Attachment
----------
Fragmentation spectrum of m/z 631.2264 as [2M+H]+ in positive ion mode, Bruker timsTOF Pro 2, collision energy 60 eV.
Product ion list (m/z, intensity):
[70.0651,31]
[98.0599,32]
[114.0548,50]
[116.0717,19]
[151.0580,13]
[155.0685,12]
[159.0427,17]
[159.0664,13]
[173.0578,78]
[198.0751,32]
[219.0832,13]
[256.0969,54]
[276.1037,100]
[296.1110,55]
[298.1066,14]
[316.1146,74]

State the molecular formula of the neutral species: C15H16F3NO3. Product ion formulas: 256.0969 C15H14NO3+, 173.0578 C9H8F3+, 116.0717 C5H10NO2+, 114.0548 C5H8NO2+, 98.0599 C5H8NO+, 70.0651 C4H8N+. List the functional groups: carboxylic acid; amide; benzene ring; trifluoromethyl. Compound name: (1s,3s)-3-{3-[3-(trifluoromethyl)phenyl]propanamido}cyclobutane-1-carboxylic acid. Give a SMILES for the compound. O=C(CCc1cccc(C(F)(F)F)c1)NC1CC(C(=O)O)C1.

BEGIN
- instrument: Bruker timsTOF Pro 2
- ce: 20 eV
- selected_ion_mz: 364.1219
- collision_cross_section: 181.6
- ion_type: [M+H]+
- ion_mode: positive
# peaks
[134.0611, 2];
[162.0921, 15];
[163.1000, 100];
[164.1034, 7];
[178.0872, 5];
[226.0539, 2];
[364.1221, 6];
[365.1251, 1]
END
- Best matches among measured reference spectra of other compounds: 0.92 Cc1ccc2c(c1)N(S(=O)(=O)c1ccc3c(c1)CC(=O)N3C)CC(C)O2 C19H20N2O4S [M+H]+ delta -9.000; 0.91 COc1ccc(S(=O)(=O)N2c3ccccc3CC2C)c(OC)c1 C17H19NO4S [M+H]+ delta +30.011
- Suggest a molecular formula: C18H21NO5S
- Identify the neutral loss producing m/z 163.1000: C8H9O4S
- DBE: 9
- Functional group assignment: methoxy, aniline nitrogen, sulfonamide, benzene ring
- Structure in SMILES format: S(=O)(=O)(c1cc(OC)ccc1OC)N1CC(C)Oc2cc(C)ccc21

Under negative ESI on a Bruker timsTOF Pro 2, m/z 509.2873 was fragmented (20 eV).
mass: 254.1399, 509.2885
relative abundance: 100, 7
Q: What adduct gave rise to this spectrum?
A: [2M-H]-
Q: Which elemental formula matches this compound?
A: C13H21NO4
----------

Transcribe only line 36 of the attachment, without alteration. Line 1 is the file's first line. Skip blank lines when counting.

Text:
END